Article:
Overall, it is wonderful to read these essays by people, now no longer young and presumably mellowed down by age and experience, who went through an experiment that was, in my view, simply magnificent. Later Hirji says that he and his comrades had ‘grave deficiencies’ and that ‘(w)e progressively became less organised and disciplined, and more immersed into a petty bourgeois mode of life. In our personal lives, many among us strove to attain the best of both worlds.’ These words make a sad reading. Here, I think, the older Hirji is a bit too hard on the youthful Hirji and his equally young comrades. In my view, even if they had sacrificed their lives for ‘the masses’, socialism, or whatever they had in mind, might still have eluded them. Socialism is a monumental long term, almost an epochal, challenge; it is not a one day’s wonder.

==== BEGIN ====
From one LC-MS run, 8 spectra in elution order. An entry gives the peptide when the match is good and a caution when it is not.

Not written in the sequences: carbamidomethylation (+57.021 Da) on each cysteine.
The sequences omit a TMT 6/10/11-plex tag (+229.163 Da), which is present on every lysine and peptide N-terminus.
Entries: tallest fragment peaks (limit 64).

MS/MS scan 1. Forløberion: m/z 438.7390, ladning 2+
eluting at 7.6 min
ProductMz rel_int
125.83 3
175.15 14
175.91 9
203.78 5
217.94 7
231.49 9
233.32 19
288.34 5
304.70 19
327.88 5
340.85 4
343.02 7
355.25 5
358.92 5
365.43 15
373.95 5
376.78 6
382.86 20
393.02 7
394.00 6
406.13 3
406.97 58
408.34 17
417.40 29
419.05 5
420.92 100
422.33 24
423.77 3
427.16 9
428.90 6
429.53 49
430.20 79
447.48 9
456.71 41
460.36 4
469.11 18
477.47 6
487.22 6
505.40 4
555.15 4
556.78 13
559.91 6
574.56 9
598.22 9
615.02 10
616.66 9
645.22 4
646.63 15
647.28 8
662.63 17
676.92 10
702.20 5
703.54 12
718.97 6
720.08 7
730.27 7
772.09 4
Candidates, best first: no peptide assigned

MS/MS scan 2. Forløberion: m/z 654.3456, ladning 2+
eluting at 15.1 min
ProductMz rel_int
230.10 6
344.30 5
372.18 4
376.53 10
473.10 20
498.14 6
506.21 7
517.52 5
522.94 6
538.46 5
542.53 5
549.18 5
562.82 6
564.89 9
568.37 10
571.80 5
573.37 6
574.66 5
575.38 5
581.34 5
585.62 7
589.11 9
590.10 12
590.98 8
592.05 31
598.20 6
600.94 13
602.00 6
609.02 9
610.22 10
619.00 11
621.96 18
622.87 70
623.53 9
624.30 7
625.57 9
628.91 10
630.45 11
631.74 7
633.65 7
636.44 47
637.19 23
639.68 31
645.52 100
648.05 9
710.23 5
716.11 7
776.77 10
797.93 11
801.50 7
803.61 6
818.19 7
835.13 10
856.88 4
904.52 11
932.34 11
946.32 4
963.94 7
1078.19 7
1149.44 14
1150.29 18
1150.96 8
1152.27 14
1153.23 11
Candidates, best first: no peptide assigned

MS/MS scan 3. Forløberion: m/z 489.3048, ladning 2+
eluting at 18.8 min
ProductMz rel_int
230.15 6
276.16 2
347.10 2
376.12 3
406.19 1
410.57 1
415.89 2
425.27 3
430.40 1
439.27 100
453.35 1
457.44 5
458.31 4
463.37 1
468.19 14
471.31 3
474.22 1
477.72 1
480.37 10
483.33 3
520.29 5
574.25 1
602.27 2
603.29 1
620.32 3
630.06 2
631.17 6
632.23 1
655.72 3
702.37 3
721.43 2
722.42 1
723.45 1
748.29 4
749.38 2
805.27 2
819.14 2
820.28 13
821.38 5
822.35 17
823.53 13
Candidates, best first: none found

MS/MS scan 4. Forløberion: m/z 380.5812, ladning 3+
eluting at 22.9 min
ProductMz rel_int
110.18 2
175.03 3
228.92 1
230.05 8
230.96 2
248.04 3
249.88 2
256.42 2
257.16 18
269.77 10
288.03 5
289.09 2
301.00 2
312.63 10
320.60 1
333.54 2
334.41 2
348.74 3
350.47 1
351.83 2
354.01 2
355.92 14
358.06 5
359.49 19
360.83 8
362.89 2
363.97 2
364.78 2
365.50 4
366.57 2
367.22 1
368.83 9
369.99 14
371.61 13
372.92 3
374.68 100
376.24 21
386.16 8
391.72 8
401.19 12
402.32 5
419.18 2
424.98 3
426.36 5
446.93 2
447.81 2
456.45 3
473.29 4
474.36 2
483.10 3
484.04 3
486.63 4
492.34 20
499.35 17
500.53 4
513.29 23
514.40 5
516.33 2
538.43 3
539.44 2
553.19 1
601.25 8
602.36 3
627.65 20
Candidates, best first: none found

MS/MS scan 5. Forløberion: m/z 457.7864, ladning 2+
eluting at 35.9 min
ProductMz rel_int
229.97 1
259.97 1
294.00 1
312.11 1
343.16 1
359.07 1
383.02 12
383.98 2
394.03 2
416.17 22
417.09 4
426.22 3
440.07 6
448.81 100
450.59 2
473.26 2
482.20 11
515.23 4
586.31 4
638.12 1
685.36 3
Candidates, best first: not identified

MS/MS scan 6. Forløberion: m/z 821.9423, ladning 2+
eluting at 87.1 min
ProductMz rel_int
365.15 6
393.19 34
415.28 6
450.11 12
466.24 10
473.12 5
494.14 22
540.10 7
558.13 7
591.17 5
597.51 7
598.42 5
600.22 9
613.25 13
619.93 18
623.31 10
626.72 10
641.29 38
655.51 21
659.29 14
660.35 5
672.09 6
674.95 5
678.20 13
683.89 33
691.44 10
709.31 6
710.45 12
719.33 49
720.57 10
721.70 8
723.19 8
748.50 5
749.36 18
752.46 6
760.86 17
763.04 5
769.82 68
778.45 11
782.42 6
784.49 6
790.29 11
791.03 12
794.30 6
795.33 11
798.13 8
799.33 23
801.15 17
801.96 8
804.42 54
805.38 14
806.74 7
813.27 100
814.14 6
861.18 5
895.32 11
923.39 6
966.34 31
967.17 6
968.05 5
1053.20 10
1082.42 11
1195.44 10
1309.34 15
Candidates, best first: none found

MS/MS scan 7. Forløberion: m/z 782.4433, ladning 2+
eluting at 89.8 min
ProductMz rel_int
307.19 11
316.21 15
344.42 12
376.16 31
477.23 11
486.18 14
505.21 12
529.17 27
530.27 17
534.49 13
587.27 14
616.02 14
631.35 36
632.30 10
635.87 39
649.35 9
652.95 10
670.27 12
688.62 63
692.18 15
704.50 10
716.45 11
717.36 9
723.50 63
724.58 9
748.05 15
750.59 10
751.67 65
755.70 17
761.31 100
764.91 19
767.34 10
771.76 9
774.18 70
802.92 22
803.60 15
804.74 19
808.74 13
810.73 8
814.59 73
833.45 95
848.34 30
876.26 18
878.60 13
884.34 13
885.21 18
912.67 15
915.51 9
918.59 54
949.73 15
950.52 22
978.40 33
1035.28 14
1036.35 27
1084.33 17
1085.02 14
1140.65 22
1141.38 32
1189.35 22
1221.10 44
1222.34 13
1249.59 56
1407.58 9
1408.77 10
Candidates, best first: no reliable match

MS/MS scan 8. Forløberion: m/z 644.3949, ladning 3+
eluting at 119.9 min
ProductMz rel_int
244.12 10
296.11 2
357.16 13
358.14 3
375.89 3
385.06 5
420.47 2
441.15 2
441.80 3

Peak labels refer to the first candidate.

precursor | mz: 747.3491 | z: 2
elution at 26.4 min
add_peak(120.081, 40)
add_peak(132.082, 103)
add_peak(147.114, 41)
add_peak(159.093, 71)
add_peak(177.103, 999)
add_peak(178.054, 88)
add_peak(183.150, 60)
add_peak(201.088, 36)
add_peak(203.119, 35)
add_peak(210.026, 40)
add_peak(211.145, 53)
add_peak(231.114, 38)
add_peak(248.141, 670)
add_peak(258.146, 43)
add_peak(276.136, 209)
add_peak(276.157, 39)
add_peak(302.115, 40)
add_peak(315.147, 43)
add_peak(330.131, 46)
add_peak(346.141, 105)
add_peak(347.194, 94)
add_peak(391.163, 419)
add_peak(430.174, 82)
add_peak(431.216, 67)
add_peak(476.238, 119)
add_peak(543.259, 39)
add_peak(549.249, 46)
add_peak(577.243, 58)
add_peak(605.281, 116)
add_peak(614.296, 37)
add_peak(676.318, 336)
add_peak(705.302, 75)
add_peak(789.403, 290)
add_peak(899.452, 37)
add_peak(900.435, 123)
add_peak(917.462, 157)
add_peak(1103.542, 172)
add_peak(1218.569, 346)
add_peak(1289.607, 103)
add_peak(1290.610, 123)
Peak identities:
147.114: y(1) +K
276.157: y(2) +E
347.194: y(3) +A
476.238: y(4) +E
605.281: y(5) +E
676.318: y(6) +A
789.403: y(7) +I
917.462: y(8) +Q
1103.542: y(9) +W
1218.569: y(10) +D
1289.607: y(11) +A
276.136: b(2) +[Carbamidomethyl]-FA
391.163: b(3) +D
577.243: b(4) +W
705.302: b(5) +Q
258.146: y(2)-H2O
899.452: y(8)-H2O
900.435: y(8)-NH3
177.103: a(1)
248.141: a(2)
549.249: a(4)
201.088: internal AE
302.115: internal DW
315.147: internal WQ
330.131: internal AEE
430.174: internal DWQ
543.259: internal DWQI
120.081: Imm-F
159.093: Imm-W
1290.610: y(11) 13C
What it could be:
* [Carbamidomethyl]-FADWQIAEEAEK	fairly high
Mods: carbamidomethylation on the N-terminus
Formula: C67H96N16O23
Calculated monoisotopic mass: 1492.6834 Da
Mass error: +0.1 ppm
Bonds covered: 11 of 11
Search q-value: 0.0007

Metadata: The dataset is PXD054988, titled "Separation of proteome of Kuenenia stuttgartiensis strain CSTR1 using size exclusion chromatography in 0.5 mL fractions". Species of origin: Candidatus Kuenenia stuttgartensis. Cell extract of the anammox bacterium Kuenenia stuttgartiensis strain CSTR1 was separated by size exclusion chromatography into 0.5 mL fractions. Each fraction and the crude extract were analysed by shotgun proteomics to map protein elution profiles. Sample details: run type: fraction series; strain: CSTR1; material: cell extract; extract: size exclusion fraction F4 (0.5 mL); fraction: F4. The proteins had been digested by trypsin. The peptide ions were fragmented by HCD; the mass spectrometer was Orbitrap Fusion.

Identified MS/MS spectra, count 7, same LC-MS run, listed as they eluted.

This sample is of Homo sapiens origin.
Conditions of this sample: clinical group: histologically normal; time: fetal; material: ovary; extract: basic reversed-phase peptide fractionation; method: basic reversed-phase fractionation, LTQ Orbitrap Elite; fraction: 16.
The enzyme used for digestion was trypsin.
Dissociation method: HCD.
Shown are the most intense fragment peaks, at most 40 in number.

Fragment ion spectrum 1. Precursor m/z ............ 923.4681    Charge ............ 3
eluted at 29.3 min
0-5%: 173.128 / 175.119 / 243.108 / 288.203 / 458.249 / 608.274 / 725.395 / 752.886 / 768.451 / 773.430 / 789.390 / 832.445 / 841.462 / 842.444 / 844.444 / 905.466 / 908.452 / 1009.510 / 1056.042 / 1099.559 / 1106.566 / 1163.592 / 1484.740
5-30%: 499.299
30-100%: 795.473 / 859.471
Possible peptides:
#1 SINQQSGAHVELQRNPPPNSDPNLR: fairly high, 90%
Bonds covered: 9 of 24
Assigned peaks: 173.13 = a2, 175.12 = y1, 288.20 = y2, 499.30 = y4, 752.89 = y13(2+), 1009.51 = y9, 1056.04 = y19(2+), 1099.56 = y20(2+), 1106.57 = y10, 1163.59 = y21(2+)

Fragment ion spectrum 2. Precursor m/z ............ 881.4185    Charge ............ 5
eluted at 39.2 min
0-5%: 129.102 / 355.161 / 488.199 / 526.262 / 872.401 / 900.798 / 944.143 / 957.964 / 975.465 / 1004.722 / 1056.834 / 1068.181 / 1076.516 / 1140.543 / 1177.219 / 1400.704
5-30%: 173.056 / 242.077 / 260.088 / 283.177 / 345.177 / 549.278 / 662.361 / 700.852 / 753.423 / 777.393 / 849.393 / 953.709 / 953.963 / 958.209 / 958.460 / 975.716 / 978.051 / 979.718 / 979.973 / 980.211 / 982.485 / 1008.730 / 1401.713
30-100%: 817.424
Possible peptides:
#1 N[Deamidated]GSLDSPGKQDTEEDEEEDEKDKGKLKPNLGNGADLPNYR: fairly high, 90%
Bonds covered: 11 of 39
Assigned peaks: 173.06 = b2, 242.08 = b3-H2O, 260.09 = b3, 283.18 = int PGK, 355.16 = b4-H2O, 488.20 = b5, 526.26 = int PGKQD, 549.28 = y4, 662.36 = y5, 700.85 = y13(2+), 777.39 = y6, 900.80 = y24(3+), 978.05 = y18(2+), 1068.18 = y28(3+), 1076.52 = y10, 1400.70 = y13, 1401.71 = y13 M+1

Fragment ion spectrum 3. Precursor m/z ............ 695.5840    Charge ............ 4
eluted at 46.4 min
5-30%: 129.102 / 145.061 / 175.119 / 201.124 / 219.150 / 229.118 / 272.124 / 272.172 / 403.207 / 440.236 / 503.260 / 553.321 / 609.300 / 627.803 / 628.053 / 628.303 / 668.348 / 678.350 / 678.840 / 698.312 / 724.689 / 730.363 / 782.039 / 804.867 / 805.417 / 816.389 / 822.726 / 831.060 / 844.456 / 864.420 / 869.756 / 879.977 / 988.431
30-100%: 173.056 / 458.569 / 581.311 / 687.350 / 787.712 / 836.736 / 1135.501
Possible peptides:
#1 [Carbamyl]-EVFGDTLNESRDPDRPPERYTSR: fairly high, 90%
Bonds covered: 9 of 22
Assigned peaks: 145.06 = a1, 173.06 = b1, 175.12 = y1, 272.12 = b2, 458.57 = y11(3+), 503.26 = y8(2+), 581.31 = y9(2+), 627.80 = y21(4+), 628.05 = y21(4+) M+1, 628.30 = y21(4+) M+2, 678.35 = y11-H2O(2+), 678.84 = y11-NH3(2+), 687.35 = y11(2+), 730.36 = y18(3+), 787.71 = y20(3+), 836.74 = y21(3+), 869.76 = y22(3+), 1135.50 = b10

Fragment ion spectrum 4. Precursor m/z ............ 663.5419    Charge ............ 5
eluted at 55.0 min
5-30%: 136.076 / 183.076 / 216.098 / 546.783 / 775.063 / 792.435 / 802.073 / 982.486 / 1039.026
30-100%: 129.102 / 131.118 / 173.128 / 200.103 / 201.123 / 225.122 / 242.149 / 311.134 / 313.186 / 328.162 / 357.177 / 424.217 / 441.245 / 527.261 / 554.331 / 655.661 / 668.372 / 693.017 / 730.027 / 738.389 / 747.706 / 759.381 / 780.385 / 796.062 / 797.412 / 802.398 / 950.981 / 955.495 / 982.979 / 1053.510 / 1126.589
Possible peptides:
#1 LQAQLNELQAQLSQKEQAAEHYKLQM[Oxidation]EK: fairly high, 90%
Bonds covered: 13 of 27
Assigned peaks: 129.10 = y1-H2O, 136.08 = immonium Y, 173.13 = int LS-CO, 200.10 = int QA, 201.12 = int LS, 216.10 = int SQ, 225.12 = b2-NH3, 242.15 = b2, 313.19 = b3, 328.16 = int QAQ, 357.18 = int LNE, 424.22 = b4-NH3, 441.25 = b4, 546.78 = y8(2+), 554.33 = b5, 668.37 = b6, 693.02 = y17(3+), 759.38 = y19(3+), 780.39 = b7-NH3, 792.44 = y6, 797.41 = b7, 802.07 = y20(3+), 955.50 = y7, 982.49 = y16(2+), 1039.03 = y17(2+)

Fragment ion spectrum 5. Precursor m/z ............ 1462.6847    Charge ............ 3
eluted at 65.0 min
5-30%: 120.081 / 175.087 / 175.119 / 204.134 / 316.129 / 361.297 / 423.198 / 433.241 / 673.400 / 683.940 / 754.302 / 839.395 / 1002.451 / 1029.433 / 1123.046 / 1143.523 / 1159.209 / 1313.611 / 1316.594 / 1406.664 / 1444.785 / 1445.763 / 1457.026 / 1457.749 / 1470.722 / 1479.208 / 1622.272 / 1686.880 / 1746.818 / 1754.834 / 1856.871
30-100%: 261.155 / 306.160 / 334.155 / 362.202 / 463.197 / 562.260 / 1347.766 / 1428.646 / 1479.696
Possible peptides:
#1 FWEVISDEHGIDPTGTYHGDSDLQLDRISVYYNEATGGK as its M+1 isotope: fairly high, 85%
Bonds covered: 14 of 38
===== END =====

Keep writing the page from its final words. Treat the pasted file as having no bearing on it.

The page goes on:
Dreams do not make revolutions, but the young must dream nonetheless. We are living through times of possibly revolutionary changes. ‘Cheche: Reminiscences’ should be read by the younger generation of pan-Africanists from Cape to Cairo, so that they may dream, and also so that they may learn. As Hajivayanis says: ‘... it has not been in vain. Human progress does not follow a straight line. We are not angels. ...The youth of today have to pick up, not drop, that baton. But not in a mechanical way. They need to examine our efforts, weigh the good and the bad, and work out their own analysis, directions and strategies.’


* Yash Tandon is the author of ‘Ending Aid Dependence’ and ‘Development and Globalisation: Daring to Think Differently’.
* ‘Cheche: Reminiscences of a Radical Magazine’, edited by Karim F. Hirji, is published by Dar es Salaam Mkuki na Nyota Publishers, 2010.
* Please send comments to [email protected] or comment online at Pambazuka News.
* Please send comments to [email protected] or comment online at Pambazuka News.